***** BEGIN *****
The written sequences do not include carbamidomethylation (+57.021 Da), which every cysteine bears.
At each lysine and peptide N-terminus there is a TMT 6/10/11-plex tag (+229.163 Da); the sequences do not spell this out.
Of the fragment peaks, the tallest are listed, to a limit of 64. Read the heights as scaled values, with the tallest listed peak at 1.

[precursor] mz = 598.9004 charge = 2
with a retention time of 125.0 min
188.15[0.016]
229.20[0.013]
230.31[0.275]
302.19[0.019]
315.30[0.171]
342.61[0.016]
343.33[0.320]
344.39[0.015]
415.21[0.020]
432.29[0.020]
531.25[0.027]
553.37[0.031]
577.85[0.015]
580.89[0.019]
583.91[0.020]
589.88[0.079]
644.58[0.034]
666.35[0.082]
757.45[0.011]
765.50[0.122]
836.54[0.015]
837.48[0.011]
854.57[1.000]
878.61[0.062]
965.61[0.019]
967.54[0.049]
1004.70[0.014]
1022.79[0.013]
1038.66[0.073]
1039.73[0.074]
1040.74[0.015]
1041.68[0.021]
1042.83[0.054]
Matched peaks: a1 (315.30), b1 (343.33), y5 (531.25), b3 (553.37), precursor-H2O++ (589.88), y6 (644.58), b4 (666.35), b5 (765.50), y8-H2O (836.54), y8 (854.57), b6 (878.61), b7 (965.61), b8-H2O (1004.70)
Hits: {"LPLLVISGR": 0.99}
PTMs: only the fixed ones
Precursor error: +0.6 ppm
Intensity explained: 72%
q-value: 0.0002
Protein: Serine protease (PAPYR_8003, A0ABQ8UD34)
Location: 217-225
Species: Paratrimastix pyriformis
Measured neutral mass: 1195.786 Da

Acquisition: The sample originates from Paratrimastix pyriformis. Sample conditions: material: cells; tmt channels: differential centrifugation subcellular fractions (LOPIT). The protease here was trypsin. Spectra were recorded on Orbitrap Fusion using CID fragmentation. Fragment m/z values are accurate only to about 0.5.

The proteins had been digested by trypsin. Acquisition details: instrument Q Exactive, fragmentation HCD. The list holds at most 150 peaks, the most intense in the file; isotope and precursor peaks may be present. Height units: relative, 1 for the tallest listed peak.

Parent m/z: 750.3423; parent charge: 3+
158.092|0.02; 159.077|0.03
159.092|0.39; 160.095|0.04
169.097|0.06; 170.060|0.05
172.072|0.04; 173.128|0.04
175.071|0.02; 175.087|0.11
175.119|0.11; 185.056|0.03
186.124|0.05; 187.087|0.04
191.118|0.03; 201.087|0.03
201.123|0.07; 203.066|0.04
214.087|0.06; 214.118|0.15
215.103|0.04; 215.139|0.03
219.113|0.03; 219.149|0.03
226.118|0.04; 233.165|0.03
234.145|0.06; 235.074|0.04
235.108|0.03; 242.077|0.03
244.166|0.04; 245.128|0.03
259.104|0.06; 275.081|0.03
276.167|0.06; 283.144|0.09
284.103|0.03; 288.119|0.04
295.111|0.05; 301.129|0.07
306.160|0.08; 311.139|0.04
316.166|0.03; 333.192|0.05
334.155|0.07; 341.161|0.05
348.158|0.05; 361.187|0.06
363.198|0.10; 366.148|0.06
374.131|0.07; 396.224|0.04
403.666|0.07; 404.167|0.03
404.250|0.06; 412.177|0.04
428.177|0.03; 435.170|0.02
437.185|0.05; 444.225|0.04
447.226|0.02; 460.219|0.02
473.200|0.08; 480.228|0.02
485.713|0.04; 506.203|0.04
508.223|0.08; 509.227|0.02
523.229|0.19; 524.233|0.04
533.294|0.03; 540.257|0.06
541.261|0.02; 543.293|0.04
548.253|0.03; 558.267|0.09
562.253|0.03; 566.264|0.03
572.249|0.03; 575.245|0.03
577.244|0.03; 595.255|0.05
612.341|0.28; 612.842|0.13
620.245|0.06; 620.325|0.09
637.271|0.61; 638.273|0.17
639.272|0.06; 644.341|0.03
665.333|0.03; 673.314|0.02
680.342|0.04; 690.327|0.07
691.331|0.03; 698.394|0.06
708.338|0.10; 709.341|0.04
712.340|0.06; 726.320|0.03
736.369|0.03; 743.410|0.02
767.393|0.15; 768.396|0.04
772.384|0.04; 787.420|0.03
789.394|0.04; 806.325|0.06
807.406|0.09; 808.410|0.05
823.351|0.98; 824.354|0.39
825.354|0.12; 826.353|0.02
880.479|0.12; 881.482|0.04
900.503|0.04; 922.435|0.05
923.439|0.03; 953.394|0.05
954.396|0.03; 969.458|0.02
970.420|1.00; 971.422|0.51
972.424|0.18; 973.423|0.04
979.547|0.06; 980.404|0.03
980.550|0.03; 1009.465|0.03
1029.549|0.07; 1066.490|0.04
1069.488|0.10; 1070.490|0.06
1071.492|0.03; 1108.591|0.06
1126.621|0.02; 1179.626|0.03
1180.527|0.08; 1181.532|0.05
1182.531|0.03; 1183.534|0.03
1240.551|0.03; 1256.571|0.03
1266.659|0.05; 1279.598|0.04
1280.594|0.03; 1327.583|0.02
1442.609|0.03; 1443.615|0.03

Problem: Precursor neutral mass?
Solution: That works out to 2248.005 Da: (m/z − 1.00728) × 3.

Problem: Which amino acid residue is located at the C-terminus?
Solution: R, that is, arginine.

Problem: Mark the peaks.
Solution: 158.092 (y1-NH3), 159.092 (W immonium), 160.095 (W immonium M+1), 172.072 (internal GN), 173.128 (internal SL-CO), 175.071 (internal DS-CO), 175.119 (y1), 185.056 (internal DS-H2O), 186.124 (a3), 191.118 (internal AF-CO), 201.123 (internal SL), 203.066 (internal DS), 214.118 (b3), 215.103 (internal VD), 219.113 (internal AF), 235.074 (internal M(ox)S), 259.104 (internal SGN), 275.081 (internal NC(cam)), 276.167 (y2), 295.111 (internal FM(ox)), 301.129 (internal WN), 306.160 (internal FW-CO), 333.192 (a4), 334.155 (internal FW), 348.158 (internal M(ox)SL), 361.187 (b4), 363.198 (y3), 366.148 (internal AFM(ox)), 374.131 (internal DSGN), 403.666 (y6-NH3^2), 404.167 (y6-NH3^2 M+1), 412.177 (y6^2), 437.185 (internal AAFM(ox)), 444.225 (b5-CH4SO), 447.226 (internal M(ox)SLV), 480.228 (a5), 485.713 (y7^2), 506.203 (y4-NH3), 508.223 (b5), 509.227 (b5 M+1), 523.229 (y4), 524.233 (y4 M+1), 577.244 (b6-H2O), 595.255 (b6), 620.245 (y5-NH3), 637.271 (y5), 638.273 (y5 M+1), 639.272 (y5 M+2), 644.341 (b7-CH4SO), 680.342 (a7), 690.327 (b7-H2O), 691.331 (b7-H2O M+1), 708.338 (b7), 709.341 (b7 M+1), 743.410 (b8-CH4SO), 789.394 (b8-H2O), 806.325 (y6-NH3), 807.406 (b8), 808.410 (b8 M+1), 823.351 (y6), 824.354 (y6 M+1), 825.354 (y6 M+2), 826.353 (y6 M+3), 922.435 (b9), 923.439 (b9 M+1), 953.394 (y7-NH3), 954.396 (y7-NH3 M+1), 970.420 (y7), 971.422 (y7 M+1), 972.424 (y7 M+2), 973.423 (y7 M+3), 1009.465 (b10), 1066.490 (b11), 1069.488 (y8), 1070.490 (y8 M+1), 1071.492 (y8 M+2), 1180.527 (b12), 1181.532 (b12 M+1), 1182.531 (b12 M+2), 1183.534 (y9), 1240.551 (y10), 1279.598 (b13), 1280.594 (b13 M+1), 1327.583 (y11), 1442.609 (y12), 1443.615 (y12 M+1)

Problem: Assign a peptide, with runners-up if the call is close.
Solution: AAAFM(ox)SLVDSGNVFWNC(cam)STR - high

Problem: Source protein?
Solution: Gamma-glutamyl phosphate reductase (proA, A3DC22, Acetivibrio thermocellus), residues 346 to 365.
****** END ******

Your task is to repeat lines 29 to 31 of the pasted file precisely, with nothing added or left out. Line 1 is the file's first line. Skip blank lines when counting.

878.61[0.062]
965.61[0.019]
967.54[0.049]